Subproject

Intensive plots from Ducke

We are currently installing 2 plots in the Ducke Reserve in Brazil, one in a baixio (low point in topography and other in plateau forest). Both represent the beginning of 10 permanent sample plots which will be monitored for INPA researchers/students.
The study is conducted at Reserva Florestal Adolpho Ducke (RFAD) of the Instituto Nacional de Pesquisas da Amazônia (INPA), located near Manaus (02°55′S, 59°59′W).

The reserve covers 10 000 (10×10 km) hectares of terra-firme tropical rain forest, with a closed canopy 30–37 m high and emergents growing to 40–45 m. The understorey is characterized by abundant sessile palms,such as Astrocaryum spp. And Attalea spp. Mean annual temperature is around 26°C and mean annual rainfall is 2362 mm, with a dry season between July and October. Soils are derived from tertiary marine sediments from the Barreiras group. Soils represent a continuum from clayey latosols on the ridges, becoming sandier as the inclination increases and altitude decreases until the mineral fraction in the bottom lands is almost pure sand.

We have installed measurements for below-ground, above-ground NPP monitoring and CO2 efflux measurements.

The fieldwork is leaded by Flavia Costa, Beto Quesada (INPA researchers). Jhon del Aguila, an IIAP (Research Institute of Peeruvian Amazon) researcher, is training them in long-term data collection. He has previous worked at the Allpahuayo site near Iquitos, Peru.

The research goals are to understand the effects of soil, topography, weather and watershed position on the carbon cycle in these forests.

Where are we working?

Bullet_red - Site Bullet_blue - Plot Bullet_yellow - Field station

Photos and images

Medium_nature
Uploaded 6 Feb 2014 by Cécile Girardin. Copyright © 2017.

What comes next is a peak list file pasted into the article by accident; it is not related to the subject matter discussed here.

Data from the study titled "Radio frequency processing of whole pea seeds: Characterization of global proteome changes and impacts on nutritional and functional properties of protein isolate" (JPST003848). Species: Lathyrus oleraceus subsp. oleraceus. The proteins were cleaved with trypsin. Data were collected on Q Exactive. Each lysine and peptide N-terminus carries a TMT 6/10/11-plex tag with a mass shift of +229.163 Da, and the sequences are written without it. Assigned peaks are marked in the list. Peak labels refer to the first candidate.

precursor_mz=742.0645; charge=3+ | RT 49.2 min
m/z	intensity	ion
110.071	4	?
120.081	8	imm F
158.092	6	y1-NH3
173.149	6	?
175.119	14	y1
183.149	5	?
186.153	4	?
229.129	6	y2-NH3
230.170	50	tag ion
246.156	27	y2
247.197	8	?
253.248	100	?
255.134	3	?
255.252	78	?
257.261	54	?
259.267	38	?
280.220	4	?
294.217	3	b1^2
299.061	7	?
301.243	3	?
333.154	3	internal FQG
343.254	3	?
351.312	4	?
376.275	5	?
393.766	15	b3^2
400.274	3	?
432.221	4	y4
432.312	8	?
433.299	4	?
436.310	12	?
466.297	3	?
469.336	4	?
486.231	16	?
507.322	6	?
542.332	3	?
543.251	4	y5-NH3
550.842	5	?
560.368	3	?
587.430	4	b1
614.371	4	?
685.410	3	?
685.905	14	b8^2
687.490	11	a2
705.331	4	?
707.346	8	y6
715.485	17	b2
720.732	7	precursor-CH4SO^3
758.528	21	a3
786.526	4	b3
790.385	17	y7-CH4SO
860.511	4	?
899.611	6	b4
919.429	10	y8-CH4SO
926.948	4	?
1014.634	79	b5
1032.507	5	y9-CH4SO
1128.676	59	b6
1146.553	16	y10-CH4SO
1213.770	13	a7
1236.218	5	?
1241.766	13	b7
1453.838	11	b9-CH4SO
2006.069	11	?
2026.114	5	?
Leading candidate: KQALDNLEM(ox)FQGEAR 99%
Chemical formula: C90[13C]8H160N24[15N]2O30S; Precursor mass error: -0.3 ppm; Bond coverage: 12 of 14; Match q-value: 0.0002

Congratulations to the GEM team (Chris, Yadvinder & Liana) who co-authored a paper in Nature this week (cover story):

"The paper answers a long-standing question about the net carbon balance of the Amazon forest. It uses aircraft flights throughout the year at four different locations to measure the change in carbon dioxide concentration if air as it passes over the Amazon Basin. The study shows that in wet years and wet seasons the Amazon is a net sink (i.e. absorbs carbon) from the atmosphere, but in dry years and dry seasons it is carbon neutral or a source of carbon. Our main contribution in Oxford was to provide insight from our RAINFOR-GEM intensive monitoring plots across Amazonia, which suggest that the loss of the carbon sink was caused by a reduction in photosynthesis." (Y. Malhi blog, Feb 2014)

Gatti L.V., M. Gloor, J. B. Miller, C. E. Doughty, Y. Malhi, L. G. Domingues, L. S. Basso, A. Martinewski, C. S. C. Correia, V. F. Borges, S. Freitas, R. Braz, L. O. Anderson, H. Rocha, J. Grace, O. L. Phillips & J. Lloyd Drought sensitivity of Amazonian carbon balance revealed by atmospheric measurements, Nature 506, 76–80. Supplementary Info

Download the paper from here: http://is.gd/WZmcSs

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    Yadvinder Malhi

    I am Professor of Ecosystem Science at Oxford University.
    I lead the Ecosystems Programme at the Environmental Change Institute, with a focus of understanding the functioning of tropical forests and...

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    Georgia Pickavance

    I am a Database Assistant, supporting the tropical forest database ForestPlots.net and associated research projects RAINFOR, Afritron and T-FORCES. I am studying for a Masters in GIS alongside my research...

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    Oliver Phillips

    My long-term research goal is to understand the dynamics of carbon and biodiversity across the world’s tropical forests, how these change with our changing climate, and how they may feedback...